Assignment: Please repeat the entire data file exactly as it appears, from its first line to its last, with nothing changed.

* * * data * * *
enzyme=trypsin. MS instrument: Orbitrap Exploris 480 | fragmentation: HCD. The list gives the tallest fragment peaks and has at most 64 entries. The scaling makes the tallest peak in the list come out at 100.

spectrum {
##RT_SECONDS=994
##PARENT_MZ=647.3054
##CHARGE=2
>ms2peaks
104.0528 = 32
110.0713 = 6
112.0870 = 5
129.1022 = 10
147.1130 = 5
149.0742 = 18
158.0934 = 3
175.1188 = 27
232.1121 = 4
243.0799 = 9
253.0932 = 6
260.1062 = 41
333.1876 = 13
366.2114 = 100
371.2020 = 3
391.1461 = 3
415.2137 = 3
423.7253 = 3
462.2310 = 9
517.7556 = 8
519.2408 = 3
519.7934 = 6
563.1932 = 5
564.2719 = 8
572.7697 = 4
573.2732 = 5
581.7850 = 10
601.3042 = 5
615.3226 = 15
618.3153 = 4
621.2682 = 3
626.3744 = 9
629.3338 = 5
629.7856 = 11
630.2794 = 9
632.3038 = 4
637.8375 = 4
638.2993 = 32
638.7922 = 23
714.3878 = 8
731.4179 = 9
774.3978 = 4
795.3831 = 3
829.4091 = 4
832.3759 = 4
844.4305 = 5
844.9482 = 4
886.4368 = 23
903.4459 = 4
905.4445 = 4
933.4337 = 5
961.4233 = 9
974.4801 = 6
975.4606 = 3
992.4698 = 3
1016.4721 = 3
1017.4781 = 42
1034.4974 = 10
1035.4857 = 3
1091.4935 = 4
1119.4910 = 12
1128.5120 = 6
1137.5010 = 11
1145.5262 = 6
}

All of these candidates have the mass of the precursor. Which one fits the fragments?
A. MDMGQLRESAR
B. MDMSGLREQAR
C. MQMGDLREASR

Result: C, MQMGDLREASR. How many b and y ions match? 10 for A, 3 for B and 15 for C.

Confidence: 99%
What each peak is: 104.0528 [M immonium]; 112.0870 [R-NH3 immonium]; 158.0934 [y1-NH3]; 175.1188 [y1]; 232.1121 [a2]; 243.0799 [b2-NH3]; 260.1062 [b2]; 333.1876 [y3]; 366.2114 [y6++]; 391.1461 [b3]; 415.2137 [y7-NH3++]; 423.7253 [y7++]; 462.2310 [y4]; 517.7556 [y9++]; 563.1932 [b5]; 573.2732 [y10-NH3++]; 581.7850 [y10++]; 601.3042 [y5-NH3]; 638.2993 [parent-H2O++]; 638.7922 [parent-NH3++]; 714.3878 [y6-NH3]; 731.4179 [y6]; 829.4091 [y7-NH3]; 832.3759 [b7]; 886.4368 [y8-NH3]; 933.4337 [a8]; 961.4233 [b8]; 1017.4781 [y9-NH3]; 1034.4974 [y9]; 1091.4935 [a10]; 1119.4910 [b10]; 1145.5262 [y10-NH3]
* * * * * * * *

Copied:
enzyme=trypsin. MS instrument: Orbitrap Exploris 480 | fragmentation: HCD. The list gives the tallest fragment peaks and has at most 64 entries. The scaling makes the tallest peak in the list come out at 100.

spectrum {
##RT_SECONDS=994
##PARENT_MZ=647.3054
##CHARGE=2
>ms2peaks
104.0528 = 32
110.0713 = 6
112.0870 = 5
129.1022 = 10
147.1130 = 5
149.0742 = 18
158.0934 = 3
175.1188 = 27
232.1121 = 4
243.0799 = 9
253.0932 = 6
260.1062 = 41
333.1876 = 13
366.2114 = 100
371.2020 = 3
391.1461 = 3
415.2137 = 3
423.7253 = 3
462.2310 = 9
517.7556 = 8
519.2408 = 3
519.7934 = 6
563.1932 = 5
564.2719 = 8
572.7697 = 4
573.2732 = 5
581.7850 = 10
601.3042 = 5
615.3226 = 15
618.3153 = 4
621.2682 = 3
626.3744 = 9
629.3338 = 5
629.7856 = 11
630.2794 = 9
632.3038 = 4
637.8375 = 4
638.2993 = 32
638.7922 = 23
714.3878 = 8
731.4179 = 9
774.3978 = 4
795.3831 = 3
829.4091 = 4
832.3759 = 4
844.4305 = 5
844.9482 = 4
886.4368 = 23
903.4459 = 4
905.4445 = 4
933.4337 = 5
961.4233 = 9
974.4801 = 6
975.4606 = 3
992.4698 = 3
1016.4721 = 3
1017.4781 = 42
1034.4974 = 10
1035.4857 = 3
1091.4935 = 4
1119.4910 = 12
1128.5120 = 6
1137.5010 = 11
1145.5262 = 6
}

All of these candidates have the mass of the precursor. Which one fits the fragments?
A. MDMGQLRESAR
B. MDMSGLREQAR
C. MQMGDLREASR

Result: C, MQMGDLREASR. How many b and y ions match? 10 for A, 3 for B and 15 for C.

Confidence: 99%
What each peak is: 104.0528 [M immonium]; 112.0870 [R-NH3 immonium]; 158.0934 [y1-NH3]; 175.1188 [y1]; 232.1121 [a2]; 243.0799 [b2-NH3]; 260.1062 [b2]; 333.1876 [y3]; 366.2114 [y6++]; 391.1461 [b3]; 415.2137 [y7-NH3++]; 423.7253 [y7++]; 462.2310 [y4]; 517.7556 [y9++]; 563.1932 [b5]; 573.2732 [y10-NH3++]; 581.7850 [y10++]; 601.3042 [y5-NH3]; 638.2993 [parent-H2O++]; 638.7922 [parent-NH3++]; 714.3878 [y6-NH3]; 731.4179 [y6]; 829.4091 [y7-NH3]; 832.3759 [b7]; 886.4368 [y8-NH3]; 933.4337 [a8]; 961.4233 [b8]; 1017.4781 [y9-NH3]; 1034.4974 [y9]; 1091.4935 [a10]; 1119.4910 [b10]; 1145.5262 [y10-NH3]